As I mentioned earlier, the Olympic movements are considered by some to be the gold standard of developmental tools to improve an athletes explosive power. However, as any Weightlifting coach will tell you, you cant get stronger at the Clean and Jerk, by doing nothing but Clean and Jerks. You also have to Front Squat and push press a lot, and I do mean a lot! It is these movements that develop a weightlifters absolute strength, which is why it’s only those freaky genetic outliers that can clean, more than they can Front Squat. So if we work on the principal that if your technique is spot on with the Clean, then the more you can Front Squat, the more you can Clean, then surely, the lighter the Clean, the faster it will go? If this is true – which it is – then the best way to improve explosive strength is to develop ones absolute strength, and it is here that we run into some issues with using Olympic lifts.
Not this kind of issue!
Essentially, all Stength and Conditioning is, is the development of an athlete’s GPP (General Physical Preparedness) in order to allow him, or her, to perform better in their event training. This, in turn, allows them to develop their SPP (Special Physical Preparedness), i.e. a thrower’s actual throw. Throwing technique is something that is a unique physical and technical requirement, which they must make their own, based on their own body mechanics and needs. The Bench Pressing, Snatching, Cleaning and Squatting have given the thrower the requisite strength in order to throw his or her implement, but it does not make them a good thrower, throwing does! The issue with the use of Olympic Lifts is that they require GPP just for the movement itself, which may or may not transfer over into the field of play, as every sport has different athletic requirements of its players.
Yet, without at doubt, they have a huge benefit for those athletes that can do them effectively. But, taking the time to teach the Olympic lifts to the point where they can yield a return which is greater than the time investment the athlete must make in order to become proficient at them, can seriously detract from the main goal, which is to make them better athletes, not Olympic lifters.
Highland Games champion Matt Vincent uses Olympic lifts to great effect, but they are not the basis for this throwing program
The point has been made that where as other strength development programs focus on – how fast OR how strong – an Olympic lifting program asks – how fast are you strong? This has a massive transfer over to sports, and should be a question that we address when programming for athletes as:
“Athletic Activities usually require quick and powerful movements and, consequently, depend on the development of explosive power” – Siff (2003)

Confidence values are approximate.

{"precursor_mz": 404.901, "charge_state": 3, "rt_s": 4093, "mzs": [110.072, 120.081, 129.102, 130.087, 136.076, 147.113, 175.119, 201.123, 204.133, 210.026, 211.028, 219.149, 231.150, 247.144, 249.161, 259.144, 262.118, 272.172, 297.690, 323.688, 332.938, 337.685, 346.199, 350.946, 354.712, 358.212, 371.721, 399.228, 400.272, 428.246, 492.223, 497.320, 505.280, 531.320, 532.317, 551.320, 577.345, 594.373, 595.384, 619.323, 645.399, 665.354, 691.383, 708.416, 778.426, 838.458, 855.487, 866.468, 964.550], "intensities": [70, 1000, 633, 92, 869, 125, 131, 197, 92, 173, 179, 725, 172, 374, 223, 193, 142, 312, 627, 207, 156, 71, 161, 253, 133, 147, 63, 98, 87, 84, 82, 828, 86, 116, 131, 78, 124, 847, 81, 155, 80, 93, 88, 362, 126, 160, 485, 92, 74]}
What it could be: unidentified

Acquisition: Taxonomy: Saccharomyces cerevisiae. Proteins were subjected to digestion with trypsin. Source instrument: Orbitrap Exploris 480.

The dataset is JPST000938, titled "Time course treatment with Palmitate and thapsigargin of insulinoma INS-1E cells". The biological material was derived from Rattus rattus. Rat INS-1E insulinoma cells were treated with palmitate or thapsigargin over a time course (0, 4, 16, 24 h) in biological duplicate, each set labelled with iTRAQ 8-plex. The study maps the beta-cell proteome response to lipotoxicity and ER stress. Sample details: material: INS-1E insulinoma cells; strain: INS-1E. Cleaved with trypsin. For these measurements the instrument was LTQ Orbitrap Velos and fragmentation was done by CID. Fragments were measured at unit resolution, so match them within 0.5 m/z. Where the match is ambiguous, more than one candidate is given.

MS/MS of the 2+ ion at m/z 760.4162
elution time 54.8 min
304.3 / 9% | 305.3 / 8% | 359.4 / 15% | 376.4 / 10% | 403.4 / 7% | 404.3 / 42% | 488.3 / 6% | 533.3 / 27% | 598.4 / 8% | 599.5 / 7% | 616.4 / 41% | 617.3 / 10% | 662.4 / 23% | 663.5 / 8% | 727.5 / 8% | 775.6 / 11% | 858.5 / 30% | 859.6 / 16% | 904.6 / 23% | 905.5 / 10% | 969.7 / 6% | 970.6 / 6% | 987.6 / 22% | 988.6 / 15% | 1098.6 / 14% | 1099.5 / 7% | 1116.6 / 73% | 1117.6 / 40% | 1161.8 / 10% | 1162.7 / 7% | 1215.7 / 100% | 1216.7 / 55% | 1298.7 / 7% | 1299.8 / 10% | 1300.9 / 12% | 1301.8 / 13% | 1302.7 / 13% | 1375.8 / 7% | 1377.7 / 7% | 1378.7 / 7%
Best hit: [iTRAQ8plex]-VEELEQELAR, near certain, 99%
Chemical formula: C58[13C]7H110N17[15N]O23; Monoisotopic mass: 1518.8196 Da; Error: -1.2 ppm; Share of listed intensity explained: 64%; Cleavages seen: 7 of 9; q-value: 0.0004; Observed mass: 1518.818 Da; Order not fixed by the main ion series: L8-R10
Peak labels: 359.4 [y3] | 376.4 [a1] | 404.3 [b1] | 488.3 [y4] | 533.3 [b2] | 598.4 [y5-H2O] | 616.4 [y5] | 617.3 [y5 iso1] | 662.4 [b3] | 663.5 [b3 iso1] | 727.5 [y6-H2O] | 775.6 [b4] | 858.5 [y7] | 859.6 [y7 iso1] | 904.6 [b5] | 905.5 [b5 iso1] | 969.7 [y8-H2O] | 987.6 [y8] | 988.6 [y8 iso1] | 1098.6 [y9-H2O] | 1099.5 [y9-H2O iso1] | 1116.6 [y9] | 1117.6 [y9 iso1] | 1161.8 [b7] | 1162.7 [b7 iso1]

However, when we take into account the issues expressed above, we must address other options if we are to allow a maximum return on our training investment. The speed at which you move, throw and lift, is dependant on a number of things. Namely, the rate and efficiency with which your synapse fire during a movement. This, in turn, causes muscle fiber recruitment. The more muscle fibers you can recruit the stronger you are maximally, and the stronger that you are maximally, the faster you are sub-maximally. In order to do this however, one must practice moving at speed, and not just at speed, but brutally fast speed. This can be done via plyometric movements, such as speed Deadlifts, and speed Box Squats. These movements should be done at roughly 40-50% of your 1RM for 2-3reps over 10-15 sets.
The incorporation of speed work allows for development of your synapse-firing threshold. But, this requires moving brutally fast from start to finish. The issue with applying this speed movement pattern with Olympic movements is that, given the nature of movements, it is very difficult to perform them in a touch and go manner, unlike the Squat, Bench and Deadlift. Also, in regards to their sport specific carry over, Olympic Lifts start with a controlled first pull. What sport do you know starts with a controlled first movement?
Now let me be clear, this is not me attacking Olympic lifting. If you needed to be reminded of my opinion on Olympic lifting, refer back to the beginning of this article. I think that every athlete should be taught the Olympic Lifts. Their benefits in regards to neuromuscular co-ordination, stability, power output and efficacy as movement patterns, they are a must. However, as I stated earlier, programming is a question of getting the best return on your investment, and Olympic lifts do not provide that without a huge long-term investment of time, sweat and potentially tears.